I have read many books where the character is in one place at a certain time and, without a scene break being utilised, they are all of a sudden in a different place at a different time, but it works smoothly and doesn't given the readers whiplash. Is it always necessary to use scene breaks when the character transitions to a different place, location, and time?

For example, a character is in the principal's office in the morning, then, without using a scene break, they're in the cafeteria at lunch time. Or, when a character is at home, say, in the evening, then events lead them to a different location, time and date, but a scene break also hasn't been used in this transition.

I hope this makes sense. It's just, I've read books where the author has used a scene break for transitions, and I've also read books where there are so many transitions in one scene, but it runs very smoothly.

Any help would be appreciated.

Edit: Referring to scene breaks, upon doing some research I see that there are two types of scene breaks; a soft scene break (an extra space between the paragraphs) and a hard scene break (the use of astericks or lines). I suppose what I am trying to figure out is when either of these scene breaks should be utilised. Are there any rules for this when creating a chapter? Or is it simply up to the writer to figure out how they would structure their chapter, even with all these technicalities.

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    I'm not sure what you mean by a scene break. If they move from one scene to another is that a scene break? How can it not be a scene break if they move to a different place and time? Do you just mean telling the reader there is a scene break or do you mean adding extra spaces? Nov 9, 2019 at 17:54

2 Answers 2


It is permissible, as long as it is obvious to the reader that is what happened.

That said, personally, I put in a scene break, which I can be certain is obvious to the reader. Just three asterisks (or dashes, your preference) centered on a line. I can't understand why any writer would be averse to using them.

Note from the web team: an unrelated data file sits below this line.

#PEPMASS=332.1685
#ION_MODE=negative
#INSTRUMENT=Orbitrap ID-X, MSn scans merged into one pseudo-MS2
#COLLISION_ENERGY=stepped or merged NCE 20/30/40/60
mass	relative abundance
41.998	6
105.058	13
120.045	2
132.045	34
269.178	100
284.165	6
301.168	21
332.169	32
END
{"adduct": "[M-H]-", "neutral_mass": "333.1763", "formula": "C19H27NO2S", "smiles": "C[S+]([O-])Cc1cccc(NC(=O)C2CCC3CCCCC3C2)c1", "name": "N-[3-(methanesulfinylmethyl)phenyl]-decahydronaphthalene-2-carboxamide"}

Your question seems to be a style issue. Personally I cannot recall ever using a scene break within a novel.

More often than not the end of a scene is also the end of a chapter. Where the end of a scene is not the end of a chapter I simply insert a blank line between paragraphs.

I use a blank line where the next scene involves a change in time or location. I also use a blank line where narrative commentary interrupts the story.

Scene breaks intercept flow and diffuse tension. Once a writer has established character and locations the breaks are counter-productive.

Imagine a scenario where "Jane" has escaped her evil captors and is racing toward St Pancras train station in a stolen car. (Character 1, Location 1). "The Bad Guys (Hans & Uri)" are chasing her. They are a few minutes behind in a van using the tracker in her phone to locate her. (Characters 2, Location 2). "Detective Inspector Bob Smith" is thrashing the shit out his police car trying to get to the bad guys before they get to Jane. (Character 3, Location 3). "D.I. Smith" is being directed by his partner "Pam" who is at head office watching the pursuit via satellite. (Character 4, Location 4).

Once we've established the characters and locations we can run all the locations through a single scene. (Ignore the line spaces. I don't get how formatting works on this site).

Speed cameras flashed as Jane hurtled along Baker Street. "Move! Asshole!" She bashed the horn and gave a taxi driver the finger.

Uri's eyes remained focused on his phone. "She went left. . . No. Your other left! Shit for brains!"

Jane powered along the bus lane, mounted the kerb, and drove the wrong way along Bristol Mews.

Pam took the headset from the analyst. "Bob, it's Pam. She appears to be heading towards Kings Cross. Take Gower St . . ."

Hans stood on the brakes. The black Mercedes Sprinter screeched to a halt. "Where'd she go?"

  • Hopefully you can see where I'm going with this. For me, if I try to see the scene: Inserting scene-breaks for every switch would be like fading to black each time.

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